Dog Spleen Cancer
Dog Spleen Cancer
The spleen is a small organ, located next to the dog’s liver. It has a variety of functions. The spleen stores blood, reinforces the immune system and filters out old or damaged red blood cells. Tumors in the spleen of dogs can be malignant or benign. In dogs hemangiosarcomas are the most common malignant tumors.
Spleen cancer originates from the blood vessels. It can be a group of Dog Tumors or one single tumor. These tumors often rupture and bleed. They are more common in dogs who have reached their senior years. Golden Retriever, Labrador Retriever and German Shepherd Dogs seem to be more likely to have a malignant spleen tumor than other dog breeds.
Signs and Symptoms
Symptoms vary. Unfortunately, if it is not observed by your veterinarian on a routine visit, the most common symptom is rupture, followed by blood loss that is often fatal.
Some common symptoms:
• A mass in the abdomen or Dog Swollen Abdomen
• Fluid in the abdomen
If the symptoms have alarmed you enough to go to the vet, be sure to give a complete history of the events leading up to your visit.
Your veterinarian will do a complete physical examination of your dog. Blood will be drawn to determine blood loss or abnormal cells. A urinalysis will be obtained.
While x-ray may reveal the mass, ultrasound will most likely be used to perform a needle biopsy. X-rays of the chest will be done to determine if there is any metastasis in the lungs. An echocardiogram may also be done to see if there is fluid around the heart.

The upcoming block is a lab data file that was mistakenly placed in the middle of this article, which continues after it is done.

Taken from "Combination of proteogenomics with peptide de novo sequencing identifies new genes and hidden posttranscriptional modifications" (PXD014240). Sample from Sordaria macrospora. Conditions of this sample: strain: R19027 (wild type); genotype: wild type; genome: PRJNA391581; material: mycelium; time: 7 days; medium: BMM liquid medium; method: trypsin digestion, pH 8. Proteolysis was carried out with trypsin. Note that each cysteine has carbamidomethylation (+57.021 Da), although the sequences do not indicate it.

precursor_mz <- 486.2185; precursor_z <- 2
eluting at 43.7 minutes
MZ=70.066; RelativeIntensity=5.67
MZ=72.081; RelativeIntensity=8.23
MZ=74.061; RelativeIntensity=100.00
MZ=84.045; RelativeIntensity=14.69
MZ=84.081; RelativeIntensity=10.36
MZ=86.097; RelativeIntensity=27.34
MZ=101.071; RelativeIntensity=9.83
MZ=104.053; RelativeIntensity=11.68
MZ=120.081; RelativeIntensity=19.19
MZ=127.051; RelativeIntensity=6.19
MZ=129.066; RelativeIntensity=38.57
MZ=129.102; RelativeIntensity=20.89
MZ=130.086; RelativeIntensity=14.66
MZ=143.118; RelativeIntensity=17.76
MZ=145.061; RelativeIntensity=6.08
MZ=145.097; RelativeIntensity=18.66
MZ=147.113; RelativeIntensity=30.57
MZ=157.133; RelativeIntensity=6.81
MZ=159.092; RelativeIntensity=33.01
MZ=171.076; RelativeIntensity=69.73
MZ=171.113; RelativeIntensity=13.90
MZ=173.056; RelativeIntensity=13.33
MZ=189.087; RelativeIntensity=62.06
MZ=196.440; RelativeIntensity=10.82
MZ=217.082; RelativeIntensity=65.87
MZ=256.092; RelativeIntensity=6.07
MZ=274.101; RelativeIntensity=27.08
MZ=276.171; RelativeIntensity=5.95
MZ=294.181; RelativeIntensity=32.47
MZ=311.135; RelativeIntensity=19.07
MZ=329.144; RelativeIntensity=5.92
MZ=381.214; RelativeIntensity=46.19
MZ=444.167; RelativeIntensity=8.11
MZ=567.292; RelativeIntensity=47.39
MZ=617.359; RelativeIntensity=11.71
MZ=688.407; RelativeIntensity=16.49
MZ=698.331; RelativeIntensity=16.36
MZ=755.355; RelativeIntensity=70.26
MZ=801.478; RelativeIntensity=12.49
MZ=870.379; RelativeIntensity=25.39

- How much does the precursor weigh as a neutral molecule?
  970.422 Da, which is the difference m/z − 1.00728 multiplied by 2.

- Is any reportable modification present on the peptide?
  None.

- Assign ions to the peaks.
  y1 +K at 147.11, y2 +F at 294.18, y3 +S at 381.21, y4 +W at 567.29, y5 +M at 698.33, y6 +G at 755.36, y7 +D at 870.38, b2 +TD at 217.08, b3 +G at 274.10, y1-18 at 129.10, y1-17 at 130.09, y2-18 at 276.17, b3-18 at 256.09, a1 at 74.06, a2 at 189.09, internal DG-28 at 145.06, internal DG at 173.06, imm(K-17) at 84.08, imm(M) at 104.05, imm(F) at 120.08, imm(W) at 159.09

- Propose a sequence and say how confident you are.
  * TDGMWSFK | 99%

If your dog has been found to have a malignant tumor of the spleen, it will be hospitalized. Intravenous fluids and blood transfusions will be initiated. This will help with Dog Dehydration and Dog Anemia. If metastasis is too severe, there is no advisable surgical procedure that can be recommended. If the tumor is still in the early stages, a Dog Spleenectomy can be performed.
There are times when Dog Cancer Chemotherapy will also be initiated, but it does little to prolong the dogs’ life. Spleen tumors are very aggressive. Survival time is short.
If your dog survives the surgery, home care will be very important.
Pain Management: your vet will give you medication to help with the pain. Be sure to administer the medication as directed. Do not wait until there are extreme symptoms of pain in your dog. Keep your dog as comfortable as possible by following Dog Palliative Cancer Care guidelines. Be sure your dog has a comfortable place to sleep and a secure place to get away from normal daily activities. This is when a crate will benefit your baby.
Be on the alert for any negative changes in your dog’s condition. Any sign of infection, Dog Loss of Appetite or other symptoms that may indicate a decline in their condition needs to be reported to the veterinarian as soon as possible.
Checkups that include x-rays need to be done at least every three months to see if there is any further metastasis.
The most important consideration is that of your dogs comfort.
Additional Dog Cancer Pages
Dog Cancer | Dog Skin Cancer | Dog Bladder Cancer | Dog Pancreatic Cancer | Dog Bone Cancer | Dog Cancer Prevention | Dog Cancer Diagnosis | Dog Lymphoma Cancer | Dog Gastric Cancer | Dog Mast Cell Tumors